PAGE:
Princess Tutu Fan Fiction ❯ The Madrigal: Princess Tutu and the Secret Six II ❯ Chapter 4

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Chapter 4
Nana had already finished her prep for the next day, and she practically skipped her way down to Ahiru's room. She was finally in the intermediate class, and she was glad for it. All her hard work paid off. After the events of the year before, she had redoubled her efforts, her focus, and most of all, her passion for the dance. She even put the skill of visualization back in its right place, except that now, she no longer used Rue as her focus, but she used Ahiru, and more specifically, her alter ego—Princess Tutu. She wanted to find her at home and tell her all about the good news. Now she was slated to be in all the shows, even if only as an ensemble or supernumerary for the time being. It was a start. However, she hoped that, once her friends' new theater opened up, she could get some extra work with them. She knocked, and Yuma answered. “Hello, Pixie,” said Yuma in her ever present London accent.
“I made the intermediates this year!” said Nana, “I can't wait! Where's Duck?”
“She said she had to step out for the moment,” answered Yuma, “She didn't say why.”
“Well, you know where she usually goes when she doesn't say,” responded Nana, in her cute French accent.
“Let's not make that common conversation, darling,” Yuma reacted, “We must remember there are only a few who know. It's bad enough that many girls are all agog about our dear prima, and others who will never see past a local ballet company want to skin her alive, and would if it were not for her celebrity. The last thing that needs to happen is for us to broadcast over the whole world what she is.”
“It seems you have one of those, how you say—agog—girls living here,” said Nana, as she pointed to the painting.
“It's ironic,” said Yuma, “We haven't met her yet, but she seems to have a keen eye for dancers, especially Duck.”
They both moved near the picture, and they were admiring her handiwork. She even had a picture of Princess Tutu on the wall from an image in the newspaper, and this one was done as if she were an anime character. “We are going to have to set some rules for her,” said Yuma, “I mean, at first anyway. Once she gets used to it, I am sure she shall calm down her obsession.”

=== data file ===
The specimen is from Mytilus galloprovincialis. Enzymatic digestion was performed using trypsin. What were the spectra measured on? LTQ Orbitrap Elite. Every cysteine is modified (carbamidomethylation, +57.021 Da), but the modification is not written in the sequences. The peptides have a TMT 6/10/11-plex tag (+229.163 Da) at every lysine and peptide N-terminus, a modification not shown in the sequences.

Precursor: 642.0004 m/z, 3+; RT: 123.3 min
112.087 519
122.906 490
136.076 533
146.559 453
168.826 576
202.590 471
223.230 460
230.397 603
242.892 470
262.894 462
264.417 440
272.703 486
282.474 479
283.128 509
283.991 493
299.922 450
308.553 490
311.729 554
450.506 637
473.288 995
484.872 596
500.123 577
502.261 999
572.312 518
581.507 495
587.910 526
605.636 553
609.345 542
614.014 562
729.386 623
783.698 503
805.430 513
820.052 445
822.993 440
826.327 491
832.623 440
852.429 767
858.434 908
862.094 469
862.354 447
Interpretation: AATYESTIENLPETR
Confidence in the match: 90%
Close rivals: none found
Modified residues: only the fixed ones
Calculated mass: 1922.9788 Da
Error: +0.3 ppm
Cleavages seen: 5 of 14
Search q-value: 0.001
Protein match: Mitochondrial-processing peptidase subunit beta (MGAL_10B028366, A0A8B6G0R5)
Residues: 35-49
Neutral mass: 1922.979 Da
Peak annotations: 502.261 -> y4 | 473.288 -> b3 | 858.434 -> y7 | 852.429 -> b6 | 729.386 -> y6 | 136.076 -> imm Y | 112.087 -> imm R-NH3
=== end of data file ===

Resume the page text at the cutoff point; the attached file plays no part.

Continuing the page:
“Well, I wouldn't call it `obsession,'” came a new voice from behind, “but just a strong admiration for her because she's such a good dancer. Her movements and poses have uniqueness to them that accent the light and shadow cast on her.”
They stiffened and wheeled around to see the thick but pretty girl standing behind them with a friendly grin. They did not even hear her enter. It was as if she had been beamed in. “Maybe I can catch her at a practice and have her pose in some contrasting light and shadow so I can photograph it, and catch it later in an impressionistic motif.”
Yuma was a bit embarrassed at her assumptions, and apologized for her impertinence, she then said, “Greetings, darling, I am Yuma,” as she extended her hand. They shook, as Nana said, “Bonsoir, mademoiselle,” following that with and extended hand and a curtsey. Elly, not sure how to react, just took her hand without shaking it, and said, “Ballet school, I take it.”
“You have a keen eye, mademoiselle,” responded Nana.
“Name's Elly,” said the new girl, “and I am certain you know what I do in this school.”
They all laughed as Ahiru came in. “Why, hello there!” said Ahiru, “Well, I'm glad I finally got the chance to meet you!”
She was about to use her name, but stopped, remembering that she had only met Tutu. She then just asked, “And what is your name?”
“I'm Elly,” she said, “but you can just call me `El' if you want.”
“My name is Ahiru Arima,” she said, “but everyone calls me `Duck.'”
Elly noticed the duck on the dresser, and she said, “I guess you like ducks?”
“Actually, there are a couple of other reasons,” said Ahiru, “My name means `duck' in Japanese, and my boyfriend calls me Baby Duck, and I guess people heard it so much that they just call me Duck.”
“Not to mention that she also used to act a lot like a duck at one point,” Yuma prodded.
“Please!” said Ahiru as she rolled her eyes and smiled as she plopped down on the bed, “I have tried so hard to shed that!”
“Well, you dance like a swan, if you ask me,” said Elly, “that makes for some great art.”
“If you mean that I am a great model, then thank you,” said Ahiru.
As the greetings were finishing, Elly put on the smock, grabbed the placard, and began to smear some daubs of color from the tubes onto them and prepare to continue the work. Indeed, it seemed that her words about not being some kind of fangirl were sincere enough, that she began to focus all her efforts on the portrait before her. This made Ahiru more comfortable, considering that she knew that the girl was a serious artist. Ahiru went up to see how she was progressing. She was working on her long flow of hair that she now wore in place of the braid that marked a time that she wanted to leave behind her. She watched as Elly put out some solid red, scooped out a chunk with her pallet knife, took a touch of yellow and began to mix it together, a bit more yellow here and there, stopping occasionally to hold it against the picture to see if it were the right color, added a touch more red, and then noticed Ahiru. She then turned, held it to her hair, and then said, “Good, I did get it right,” as she then turned back to the painting and began to spread out the color with a brush, and then to add texture with the knife when needed. Ahiru was very impressed with what she saw, and noticed that it was a mix of Rembrandt style work, and a bit of Renoir, making it a unique look for herself. It was not that it was what she was trying, but she always let the image she painted dictate how it wanted to be painted, and it just turned out this way. “That is so good!” said Ahiru.